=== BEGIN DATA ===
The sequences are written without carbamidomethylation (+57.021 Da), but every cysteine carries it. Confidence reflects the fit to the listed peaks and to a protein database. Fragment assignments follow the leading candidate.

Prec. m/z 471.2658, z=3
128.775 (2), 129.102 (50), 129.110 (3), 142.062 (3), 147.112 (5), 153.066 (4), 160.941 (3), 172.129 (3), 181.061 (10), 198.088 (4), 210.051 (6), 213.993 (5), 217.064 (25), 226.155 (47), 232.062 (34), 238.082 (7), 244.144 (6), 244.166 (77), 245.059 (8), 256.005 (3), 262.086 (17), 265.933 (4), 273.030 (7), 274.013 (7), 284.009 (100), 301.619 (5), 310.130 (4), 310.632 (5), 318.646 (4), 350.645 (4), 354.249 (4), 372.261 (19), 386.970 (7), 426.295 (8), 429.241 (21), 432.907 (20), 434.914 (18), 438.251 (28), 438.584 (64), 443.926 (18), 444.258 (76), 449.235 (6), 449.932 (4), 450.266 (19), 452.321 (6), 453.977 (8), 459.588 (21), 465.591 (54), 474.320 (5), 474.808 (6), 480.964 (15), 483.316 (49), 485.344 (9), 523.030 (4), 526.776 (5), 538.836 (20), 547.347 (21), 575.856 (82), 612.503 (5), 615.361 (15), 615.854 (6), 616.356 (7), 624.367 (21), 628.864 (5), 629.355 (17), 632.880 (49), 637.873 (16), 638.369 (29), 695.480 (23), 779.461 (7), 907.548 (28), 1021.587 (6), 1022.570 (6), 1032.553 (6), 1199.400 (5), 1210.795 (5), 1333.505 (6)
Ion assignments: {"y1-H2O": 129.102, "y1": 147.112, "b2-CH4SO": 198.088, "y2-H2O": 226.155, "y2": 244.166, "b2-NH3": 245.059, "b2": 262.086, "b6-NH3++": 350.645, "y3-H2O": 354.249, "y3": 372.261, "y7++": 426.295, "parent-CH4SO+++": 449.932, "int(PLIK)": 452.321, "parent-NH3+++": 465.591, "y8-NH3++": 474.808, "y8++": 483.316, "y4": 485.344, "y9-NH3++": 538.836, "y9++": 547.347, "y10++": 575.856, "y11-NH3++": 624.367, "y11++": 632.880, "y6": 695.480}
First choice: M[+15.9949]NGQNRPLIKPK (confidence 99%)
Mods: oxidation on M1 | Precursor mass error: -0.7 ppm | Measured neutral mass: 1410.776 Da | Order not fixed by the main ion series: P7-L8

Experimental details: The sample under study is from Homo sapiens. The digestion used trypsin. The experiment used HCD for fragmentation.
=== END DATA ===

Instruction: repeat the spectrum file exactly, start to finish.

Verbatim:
The sequences are written without carbamidomethylation (+57.021 Da), but every cysteine carries it. Confidence reflects the fit to the listed peaks and to a protein database. Fragment assignments follow the leading candidate.

Prec. m/z 471.2658, z=3
128.775 (2), 129.102 (50), 129.110 (3), 142.062 (3), 147.112 (5), 153.066 (4), 160.941 (3), 172.129 (3), 181.061 (10), 198.088 (4), 210.051 (6), 213.993 (5), 217.064 (25), 226.155 (47), 232.062 (34), 238.082 (7), 244.144 (6), 244.166 (77), 245.059 (8), 256.005 (3), 262.086 (17), 265.933 (4), 273.030 (7), 274.013 (7), 284.009 (100), 301.619 (5), 310.130 (4), 310.632 (5), 318.646 (4), 350.645 (4), 354.249 (4), 372.261 (19), 386.970 (7), 426.295 (8), 429.241 (21), 432.907 (20), 434.914 (18), 438.251 (28), 438.584 (64), 443.926 (18), 444.258 (76), 449.235 (6), 449.932 (4), 450.266 (19), 452.321 (6), 453.977 (8), 459.588 (21), 465.591 (54), 474.320 (5), 474.808 (6), 480.964 (15), 483.316 (49), 485.344 (9), 523.030 (4), 526.776 (5), 538.836 (20), 547.347 (21), 575.856 (82), 612.503 (5), 615.361 (15), 615.854 (6), 616.356 (7), 624.367 (21), 628.864 (5), 629.355 (17), 632.880 (49), 637.873 (16), 638.369 (29), 695.480 (23), 779.461 (7), 907.548 (28), 1021.587 (6), 1022.570 (6), 1032.553 (6), 1199.400 (5), 1210.795 (5), 1333.505 (6)
Ion assignments: {"y1-H2O": 129.102, "y1": 147.112, "b2-CH4SO": 198.088, "y2-H2O": 226.155, "y2": 244.166, "b2-NH3": 245.059, "b2": 262.086, "b6-NH3++": 350.645, "y3-H2O": 354.249, "y3": 372.261, "y7++": 426.295, "parent-CH4SO+++": 449.932, "int(PLIK)": 452.321, "parent-NH3+++": 465.591, "y8-NH3++": 474.808, "y8++": 483.316, "y4": 485.344, "y9-NH3++": 538.836, "y9++": 547.347, "y10++": 575.856, "y11-NH3++": 624.367, "y11++": 632.880, "y6": 695.480}
First choice: M[+15.9949]NGQNRPLIKPK (confidence 99%)
Mods: oxidation on M1 | Precursor mass error: -0.7 ppm | Measured neutral mass: 1410.776 Da | Order not fixed by the main ion series: P7-L8

Experimental details: The sample under study is from Homo sapiens. The digestion used trypsin. The experiment used HCD for fragmentation.